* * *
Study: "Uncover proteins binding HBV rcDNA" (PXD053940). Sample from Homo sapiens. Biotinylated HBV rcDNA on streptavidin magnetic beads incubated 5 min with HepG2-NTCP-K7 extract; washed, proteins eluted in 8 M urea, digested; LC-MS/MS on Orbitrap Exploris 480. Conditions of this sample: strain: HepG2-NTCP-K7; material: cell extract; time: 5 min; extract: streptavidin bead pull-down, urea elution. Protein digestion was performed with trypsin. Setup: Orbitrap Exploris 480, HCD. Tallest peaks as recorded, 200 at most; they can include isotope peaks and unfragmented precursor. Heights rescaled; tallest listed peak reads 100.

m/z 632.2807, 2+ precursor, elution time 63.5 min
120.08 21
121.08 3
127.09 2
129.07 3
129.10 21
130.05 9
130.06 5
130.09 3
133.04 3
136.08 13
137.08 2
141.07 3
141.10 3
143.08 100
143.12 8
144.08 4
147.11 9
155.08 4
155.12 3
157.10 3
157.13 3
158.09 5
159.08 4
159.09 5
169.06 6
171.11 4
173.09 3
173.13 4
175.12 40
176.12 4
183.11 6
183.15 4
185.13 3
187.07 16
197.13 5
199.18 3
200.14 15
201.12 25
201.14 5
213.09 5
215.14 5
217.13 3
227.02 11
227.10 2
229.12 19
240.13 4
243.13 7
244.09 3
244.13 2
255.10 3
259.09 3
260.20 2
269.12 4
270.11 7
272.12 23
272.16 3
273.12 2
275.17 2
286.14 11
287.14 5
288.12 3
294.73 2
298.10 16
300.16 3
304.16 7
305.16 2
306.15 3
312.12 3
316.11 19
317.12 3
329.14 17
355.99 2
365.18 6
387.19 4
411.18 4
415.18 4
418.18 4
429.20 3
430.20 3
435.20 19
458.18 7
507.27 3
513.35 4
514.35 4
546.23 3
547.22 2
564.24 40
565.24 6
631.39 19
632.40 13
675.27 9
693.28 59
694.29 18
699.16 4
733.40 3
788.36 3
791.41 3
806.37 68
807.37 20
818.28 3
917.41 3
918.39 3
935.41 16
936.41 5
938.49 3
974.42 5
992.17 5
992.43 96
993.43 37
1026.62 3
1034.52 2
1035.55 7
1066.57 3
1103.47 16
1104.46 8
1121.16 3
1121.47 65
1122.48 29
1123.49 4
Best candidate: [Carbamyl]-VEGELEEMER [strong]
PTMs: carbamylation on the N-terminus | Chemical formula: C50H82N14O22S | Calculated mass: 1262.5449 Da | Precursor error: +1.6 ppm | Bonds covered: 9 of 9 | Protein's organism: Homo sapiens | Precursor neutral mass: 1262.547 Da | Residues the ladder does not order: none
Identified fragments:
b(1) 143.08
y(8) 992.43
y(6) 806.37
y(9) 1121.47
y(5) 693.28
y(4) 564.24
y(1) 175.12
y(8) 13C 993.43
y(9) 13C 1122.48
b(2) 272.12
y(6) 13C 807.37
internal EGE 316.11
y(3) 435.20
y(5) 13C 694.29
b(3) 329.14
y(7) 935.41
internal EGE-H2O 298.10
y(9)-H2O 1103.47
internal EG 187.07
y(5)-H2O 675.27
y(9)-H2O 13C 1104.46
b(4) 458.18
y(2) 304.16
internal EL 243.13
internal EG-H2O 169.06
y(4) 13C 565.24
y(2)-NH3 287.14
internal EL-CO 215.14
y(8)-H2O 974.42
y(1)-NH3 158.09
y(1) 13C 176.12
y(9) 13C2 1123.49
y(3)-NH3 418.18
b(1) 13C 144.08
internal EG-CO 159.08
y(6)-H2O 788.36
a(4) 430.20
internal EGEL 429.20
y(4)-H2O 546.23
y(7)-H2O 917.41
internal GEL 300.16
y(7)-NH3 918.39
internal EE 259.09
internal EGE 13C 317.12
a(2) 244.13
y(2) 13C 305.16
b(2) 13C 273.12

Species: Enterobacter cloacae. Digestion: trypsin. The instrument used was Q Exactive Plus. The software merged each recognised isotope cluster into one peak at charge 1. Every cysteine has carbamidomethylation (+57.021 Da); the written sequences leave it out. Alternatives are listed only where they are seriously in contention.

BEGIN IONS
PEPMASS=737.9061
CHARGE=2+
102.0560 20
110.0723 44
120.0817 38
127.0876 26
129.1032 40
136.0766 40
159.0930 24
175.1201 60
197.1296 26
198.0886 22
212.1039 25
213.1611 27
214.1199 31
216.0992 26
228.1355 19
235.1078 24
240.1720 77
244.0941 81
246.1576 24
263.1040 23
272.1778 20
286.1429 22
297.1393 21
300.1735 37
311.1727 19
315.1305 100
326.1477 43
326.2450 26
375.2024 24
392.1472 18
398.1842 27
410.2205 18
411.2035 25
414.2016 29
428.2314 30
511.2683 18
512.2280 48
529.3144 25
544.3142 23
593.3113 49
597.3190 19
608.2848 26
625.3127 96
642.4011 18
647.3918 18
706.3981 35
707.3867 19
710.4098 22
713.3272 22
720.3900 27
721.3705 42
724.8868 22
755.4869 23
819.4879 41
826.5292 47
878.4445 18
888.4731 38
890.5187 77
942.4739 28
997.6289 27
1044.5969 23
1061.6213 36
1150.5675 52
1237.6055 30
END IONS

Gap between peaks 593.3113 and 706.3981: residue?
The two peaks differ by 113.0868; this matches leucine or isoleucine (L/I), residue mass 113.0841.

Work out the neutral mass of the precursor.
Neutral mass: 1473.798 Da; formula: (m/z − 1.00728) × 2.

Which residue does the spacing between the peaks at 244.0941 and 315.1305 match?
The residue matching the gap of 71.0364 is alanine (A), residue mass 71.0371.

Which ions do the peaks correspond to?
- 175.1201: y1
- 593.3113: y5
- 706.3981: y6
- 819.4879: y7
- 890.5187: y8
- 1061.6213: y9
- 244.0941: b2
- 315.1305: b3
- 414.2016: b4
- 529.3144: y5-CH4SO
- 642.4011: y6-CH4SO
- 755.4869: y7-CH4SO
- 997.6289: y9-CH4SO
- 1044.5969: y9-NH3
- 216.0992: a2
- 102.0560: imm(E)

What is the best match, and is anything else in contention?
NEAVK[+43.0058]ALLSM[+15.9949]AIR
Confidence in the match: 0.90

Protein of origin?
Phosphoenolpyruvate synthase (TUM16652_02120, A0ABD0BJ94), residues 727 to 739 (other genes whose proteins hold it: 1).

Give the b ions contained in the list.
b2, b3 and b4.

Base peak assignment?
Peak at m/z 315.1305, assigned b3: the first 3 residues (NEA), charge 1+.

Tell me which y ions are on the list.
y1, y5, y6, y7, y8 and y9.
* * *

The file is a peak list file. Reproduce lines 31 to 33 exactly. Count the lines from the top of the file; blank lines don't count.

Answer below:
175.12 40
176.12 4
183.11 6